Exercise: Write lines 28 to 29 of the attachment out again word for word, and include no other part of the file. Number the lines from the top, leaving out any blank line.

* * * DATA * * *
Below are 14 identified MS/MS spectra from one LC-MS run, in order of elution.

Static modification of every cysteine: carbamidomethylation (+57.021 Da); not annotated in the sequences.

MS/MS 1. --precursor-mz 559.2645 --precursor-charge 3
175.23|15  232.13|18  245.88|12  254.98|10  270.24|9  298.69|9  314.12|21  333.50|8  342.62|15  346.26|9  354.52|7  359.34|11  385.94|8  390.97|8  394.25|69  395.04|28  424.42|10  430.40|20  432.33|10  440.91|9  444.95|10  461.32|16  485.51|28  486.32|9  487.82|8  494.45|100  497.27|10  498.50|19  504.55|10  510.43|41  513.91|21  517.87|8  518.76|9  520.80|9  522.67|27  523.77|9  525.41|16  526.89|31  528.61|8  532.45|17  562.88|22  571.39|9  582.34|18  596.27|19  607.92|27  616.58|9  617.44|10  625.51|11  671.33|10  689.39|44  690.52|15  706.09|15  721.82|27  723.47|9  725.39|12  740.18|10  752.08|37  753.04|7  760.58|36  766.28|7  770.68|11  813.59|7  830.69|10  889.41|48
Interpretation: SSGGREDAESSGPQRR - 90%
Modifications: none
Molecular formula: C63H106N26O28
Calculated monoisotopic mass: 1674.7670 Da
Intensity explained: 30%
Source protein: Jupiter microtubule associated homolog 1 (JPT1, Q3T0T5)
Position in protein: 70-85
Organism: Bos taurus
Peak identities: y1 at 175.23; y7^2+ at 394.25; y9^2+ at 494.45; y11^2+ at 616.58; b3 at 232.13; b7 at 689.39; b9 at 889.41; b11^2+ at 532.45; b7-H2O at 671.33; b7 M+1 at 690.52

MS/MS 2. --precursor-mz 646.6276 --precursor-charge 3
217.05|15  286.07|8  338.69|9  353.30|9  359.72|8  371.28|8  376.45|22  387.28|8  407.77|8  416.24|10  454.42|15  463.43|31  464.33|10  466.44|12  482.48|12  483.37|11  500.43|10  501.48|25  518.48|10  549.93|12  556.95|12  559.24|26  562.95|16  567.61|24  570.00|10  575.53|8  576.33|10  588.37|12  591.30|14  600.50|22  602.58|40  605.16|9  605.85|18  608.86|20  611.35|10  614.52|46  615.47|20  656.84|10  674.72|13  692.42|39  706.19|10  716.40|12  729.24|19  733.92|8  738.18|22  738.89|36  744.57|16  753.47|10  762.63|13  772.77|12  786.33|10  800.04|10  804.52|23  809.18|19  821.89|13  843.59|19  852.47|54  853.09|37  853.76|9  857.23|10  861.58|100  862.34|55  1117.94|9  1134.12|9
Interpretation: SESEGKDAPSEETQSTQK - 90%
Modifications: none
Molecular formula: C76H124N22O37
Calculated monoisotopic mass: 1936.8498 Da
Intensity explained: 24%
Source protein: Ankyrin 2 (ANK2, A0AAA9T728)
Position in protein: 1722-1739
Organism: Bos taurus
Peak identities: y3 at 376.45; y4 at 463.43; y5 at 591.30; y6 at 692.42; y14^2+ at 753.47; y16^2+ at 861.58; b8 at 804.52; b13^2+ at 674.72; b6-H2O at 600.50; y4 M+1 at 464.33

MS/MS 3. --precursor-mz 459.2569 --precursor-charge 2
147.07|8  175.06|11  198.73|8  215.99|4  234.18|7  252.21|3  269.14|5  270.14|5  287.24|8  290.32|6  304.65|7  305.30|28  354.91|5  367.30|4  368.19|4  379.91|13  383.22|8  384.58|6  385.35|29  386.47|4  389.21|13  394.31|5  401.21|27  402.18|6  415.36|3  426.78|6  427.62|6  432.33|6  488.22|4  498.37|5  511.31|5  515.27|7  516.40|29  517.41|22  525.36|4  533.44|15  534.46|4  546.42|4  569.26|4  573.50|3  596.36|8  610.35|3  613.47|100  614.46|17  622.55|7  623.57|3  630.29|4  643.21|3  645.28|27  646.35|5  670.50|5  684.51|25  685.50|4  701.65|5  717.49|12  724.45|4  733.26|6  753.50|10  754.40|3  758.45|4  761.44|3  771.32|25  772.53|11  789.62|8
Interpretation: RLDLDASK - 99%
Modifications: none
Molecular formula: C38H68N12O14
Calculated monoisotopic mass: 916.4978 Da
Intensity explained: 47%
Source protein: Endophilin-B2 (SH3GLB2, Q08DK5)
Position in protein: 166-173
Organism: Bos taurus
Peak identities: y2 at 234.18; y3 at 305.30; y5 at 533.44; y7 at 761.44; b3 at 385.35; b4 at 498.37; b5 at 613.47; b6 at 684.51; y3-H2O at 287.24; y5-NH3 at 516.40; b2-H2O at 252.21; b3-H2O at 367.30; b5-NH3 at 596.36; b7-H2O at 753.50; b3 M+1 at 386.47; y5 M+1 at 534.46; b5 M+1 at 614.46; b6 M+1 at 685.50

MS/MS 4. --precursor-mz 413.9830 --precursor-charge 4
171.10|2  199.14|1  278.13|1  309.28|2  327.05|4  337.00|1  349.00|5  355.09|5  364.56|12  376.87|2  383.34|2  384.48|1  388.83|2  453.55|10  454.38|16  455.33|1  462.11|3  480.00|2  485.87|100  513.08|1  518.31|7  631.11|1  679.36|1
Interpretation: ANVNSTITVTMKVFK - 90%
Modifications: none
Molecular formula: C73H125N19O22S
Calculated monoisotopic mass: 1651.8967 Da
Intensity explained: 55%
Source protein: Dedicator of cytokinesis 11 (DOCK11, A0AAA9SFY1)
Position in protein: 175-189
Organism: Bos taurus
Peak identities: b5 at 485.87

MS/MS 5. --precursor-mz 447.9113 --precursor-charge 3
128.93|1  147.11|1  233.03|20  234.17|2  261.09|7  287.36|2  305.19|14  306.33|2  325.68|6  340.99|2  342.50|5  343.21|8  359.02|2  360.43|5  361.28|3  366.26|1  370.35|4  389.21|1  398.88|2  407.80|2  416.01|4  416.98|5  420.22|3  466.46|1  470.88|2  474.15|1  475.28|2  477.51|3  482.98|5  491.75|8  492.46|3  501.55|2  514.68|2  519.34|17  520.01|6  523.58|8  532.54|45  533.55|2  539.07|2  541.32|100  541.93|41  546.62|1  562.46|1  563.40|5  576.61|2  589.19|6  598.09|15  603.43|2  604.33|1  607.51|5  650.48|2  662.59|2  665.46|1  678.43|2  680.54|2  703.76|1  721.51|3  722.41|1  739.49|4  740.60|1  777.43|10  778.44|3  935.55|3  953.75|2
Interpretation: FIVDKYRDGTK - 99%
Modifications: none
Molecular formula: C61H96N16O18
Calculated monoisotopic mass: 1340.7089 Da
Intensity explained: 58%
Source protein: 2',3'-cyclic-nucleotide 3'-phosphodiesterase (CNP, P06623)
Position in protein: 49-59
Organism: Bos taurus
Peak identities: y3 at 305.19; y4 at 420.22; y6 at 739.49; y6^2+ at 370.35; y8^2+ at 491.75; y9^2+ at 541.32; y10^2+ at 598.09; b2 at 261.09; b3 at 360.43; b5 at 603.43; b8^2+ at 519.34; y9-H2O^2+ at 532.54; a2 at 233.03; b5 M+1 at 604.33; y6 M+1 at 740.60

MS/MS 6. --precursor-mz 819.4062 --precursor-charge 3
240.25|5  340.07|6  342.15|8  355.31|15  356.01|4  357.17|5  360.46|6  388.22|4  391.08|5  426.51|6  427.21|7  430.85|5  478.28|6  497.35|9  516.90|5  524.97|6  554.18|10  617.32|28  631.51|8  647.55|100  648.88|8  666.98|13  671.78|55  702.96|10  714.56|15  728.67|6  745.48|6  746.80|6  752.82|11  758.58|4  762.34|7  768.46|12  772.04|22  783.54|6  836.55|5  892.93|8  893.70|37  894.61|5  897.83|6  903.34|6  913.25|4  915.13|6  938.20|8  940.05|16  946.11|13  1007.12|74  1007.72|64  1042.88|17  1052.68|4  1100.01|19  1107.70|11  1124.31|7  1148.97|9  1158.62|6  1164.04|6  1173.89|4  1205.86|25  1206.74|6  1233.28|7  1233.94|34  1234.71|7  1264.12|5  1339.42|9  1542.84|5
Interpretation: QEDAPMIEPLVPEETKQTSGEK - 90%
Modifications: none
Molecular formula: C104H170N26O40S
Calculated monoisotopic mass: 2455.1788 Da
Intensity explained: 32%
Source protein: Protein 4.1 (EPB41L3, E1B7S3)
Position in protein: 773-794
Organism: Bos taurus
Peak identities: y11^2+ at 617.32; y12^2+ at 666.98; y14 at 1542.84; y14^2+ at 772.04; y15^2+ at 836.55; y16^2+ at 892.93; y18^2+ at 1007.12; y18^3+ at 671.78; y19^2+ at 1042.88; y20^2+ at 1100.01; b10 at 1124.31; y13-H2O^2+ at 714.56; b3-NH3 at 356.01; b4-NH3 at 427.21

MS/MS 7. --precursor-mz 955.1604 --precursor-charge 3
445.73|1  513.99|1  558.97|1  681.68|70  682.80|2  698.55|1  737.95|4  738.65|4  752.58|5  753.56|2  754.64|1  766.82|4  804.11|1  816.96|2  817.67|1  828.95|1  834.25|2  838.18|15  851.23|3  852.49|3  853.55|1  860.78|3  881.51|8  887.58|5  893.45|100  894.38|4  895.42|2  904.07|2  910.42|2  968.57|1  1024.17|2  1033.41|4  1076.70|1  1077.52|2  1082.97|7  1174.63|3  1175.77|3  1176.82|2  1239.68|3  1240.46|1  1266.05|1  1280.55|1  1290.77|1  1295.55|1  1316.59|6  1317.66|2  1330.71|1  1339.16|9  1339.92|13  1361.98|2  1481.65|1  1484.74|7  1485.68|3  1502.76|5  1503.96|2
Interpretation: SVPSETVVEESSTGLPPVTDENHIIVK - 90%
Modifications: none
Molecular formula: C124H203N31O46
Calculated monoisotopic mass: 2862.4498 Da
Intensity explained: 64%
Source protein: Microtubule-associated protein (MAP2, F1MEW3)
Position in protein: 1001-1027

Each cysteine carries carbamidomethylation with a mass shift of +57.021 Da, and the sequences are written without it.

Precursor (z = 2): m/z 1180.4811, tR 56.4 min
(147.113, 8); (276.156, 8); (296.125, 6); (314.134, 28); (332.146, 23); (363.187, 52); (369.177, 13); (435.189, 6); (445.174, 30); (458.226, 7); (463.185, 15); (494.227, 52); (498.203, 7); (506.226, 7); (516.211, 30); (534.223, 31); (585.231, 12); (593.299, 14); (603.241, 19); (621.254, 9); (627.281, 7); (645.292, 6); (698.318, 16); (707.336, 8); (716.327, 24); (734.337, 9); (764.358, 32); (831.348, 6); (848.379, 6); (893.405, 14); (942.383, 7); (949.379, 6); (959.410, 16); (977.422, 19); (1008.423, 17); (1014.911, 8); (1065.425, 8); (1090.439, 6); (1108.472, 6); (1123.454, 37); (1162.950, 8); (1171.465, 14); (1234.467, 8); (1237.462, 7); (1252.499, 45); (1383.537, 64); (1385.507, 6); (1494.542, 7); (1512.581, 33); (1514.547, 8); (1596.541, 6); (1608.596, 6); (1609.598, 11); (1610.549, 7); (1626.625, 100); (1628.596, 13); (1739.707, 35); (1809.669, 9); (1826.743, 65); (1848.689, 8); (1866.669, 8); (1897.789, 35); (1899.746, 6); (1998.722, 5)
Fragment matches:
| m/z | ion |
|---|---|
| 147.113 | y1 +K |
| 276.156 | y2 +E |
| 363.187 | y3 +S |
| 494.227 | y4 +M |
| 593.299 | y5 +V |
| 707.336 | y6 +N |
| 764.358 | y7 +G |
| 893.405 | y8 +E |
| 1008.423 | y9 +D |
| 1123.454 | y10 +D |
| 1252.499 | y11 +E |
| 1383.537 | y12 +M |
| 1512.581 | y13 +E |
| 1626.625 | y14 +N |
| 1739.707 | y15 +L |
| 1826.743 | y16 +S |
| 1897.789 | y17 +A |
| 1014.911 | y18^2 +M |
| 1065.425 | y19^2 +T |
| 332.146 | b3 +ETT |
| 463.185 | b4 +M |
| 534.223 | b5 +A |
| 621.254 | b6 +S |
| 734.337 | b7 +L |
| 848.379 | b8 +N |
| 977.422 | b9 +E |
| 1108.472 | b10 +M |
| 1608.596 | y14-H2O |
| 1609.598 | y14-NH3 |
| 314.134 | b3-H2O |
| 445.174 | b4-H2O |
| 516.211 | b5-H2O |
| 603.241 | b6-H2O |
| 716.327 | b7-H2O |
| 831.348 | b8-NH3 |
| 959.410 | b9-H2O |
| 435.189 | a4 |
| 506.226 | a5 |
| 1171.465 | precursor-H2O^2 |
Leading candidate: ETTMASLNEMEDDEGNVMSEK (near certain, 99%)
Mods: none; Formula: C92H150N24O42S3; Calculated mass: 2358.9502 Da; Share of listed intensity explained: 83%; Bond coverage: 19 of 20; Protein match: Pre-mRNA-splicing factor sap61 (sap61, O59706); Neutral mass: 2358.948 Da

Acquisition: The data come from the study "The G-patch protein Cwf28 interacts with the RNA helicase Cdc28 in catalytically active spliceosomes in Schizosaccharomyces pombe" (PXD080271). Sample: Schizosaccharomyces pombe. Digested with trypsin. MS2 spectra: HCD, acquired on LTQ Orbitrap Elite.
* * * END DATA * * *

Modifications: none
Molecular formula: C38H68N12O14